The roads through the Rockies were little more than vague paths. Prospectors who ran from one camp to another realized how the road had changed. They had complained about dirt roads humped in the middle, making travel lag and each footfall unbalanced, but in the bush, they had to fight every third or fourth step with brush too thick to walk through. They gained clarity like a bolt from God about the notion of bushwhacking.
Everywhere devil’s club hung low to the ground so that walking became a practice of lowered and raised heads. Prospectors struggled to avoid satanic thorns and spiked plants clustered within the leaves of their neighbors. Fire thorns hid among innocent flowers, ready to rake a man’s hands and leave him in pain for two solid weeks.
Smart prospectors mimicked the Indian guides in a game of monkey see, monkey do, swiveling their bodies left or right to avoid the thorns. Prospectors ran with closed hands and fashioned whatever they could into gloves. They arrived in camp at night often with spikes and barbs needing to be pulled from elbows and thighs.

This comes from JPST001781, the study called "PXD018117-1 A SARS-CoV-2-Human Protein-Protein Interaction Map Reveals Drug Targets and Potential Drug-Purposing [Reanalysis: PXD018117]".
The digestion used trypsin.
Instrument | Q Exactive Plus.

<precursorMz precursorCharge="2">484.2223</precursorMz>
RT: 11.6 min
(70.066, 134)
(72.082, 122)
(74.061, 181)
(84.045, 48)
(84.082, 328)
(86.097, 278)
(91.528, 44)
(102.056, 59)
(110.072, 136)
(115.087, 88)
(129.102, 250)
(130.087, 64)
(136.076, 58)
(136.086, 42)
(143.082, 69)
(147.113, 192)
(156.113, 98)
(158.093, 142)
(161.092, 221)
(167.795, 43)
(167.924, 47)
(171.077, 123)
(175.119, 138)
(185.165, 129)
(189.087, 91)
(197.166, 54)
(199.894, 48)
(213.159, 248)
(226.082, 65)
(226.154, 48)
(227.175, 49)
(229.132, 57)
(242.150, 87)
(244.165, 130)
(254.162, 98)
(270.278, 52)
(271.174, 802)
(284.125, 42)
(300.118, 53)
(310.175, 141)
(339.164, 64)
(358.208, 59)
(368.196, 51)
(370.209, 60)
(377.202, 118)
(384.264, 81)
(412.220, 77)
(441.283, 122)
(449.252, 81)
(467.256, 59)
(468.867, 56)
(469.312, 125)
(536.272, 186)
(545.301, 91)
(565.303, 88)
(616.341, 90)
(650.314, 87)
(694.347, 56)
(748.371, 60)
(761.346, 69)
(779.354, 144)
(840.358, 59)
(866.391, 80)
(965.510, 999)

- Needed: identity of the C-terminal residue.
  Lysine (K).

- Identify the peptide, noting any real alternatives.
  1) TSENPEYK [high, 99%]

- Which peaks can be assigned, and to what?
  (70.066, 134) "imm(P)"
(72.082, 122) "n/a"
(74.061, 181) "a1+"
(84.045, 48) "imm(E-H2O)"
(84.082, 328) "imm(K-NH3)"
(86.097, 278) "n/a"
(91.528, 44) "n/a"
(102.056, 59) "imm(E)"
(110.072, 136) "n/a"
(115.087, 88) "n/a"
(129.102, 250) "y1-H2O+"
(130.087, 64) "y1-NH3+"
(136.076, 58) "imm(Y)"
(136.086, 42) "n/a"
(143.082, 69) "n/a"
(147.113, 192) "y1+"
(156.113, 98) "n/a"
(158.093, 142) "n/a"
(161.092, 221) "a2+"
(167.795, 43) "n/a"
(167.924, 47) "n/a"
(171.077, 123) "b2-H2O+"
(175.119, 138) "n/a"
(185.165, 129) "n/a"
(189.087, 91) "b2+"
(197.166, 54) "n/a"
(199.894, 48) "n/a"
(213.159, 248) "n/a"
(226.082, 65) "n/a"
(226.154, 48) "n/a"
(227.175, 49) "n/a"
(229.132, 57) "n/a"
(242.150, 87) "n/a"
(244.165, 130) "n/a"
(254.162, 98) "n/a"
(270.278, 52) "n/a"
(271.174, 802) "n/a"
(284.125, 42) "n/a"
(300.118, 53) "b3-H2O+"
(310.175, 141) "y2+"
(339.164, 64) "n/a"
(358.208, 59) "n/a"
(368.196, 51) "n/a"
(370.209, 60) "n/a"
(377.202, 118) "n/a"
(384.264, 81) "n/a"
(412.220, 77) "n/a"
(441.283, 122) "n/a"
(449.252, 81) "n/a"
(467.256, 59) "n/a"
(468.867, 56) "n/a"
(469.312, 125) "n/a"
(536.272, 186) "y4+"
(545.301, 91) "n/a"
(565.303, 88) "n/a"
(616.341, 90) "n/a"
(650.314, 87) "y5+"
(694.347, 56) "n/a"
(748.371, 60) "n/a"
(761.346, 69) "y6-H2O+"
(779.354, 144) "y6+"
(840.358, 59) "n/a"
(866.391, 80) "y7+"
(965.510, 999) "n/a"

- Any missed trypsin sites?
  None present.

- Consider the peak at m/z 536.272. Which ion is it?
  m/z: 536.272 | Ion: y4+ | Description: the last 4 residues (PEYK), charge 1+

Thick forests covered in mossy carpets threw a man’s sight into imbalance with the constant dance of shadows thrown on every surface. Great trunks rose from the dank forest and hid the sun. In the gray of each morning, the men were reminded they must make the next camp before nightfall. Darkness was as a black glove that enveloped their faces and dulled all senses.
The Rockies were a magical place of worrisome awe where timber wolves trolled. Men shrank at the sight of their bull-like heads, and lank bodies that could weigh two hundred pounds. The packs numbered ten to twelve adults who could strike with the power and speed of brutes; their savagery often untold because what they tracked, they devoured.
The land seethed with hidden dangers from raging rivers to moss-covered quagmires. Prospectors would climb up a mountain side, cross the top seam, and then down in late afternoon. The mountains seemed endless, and the valleys between stretched like undiscovered continents.
Indian guides examined rock piles at the base of a cliff to judge solid foothold before climbing. They threw small rocks up the face to check the impact of rocks coming down. The Doig River, Blueberry River and Kaska Dena knew how to thrive in their savage land of impassable bush with no road to guide them but the memories of their fathers. The Cree and Dena-zaa conveyed white men across countless miles of shifting and rolling rock with not one road to follow.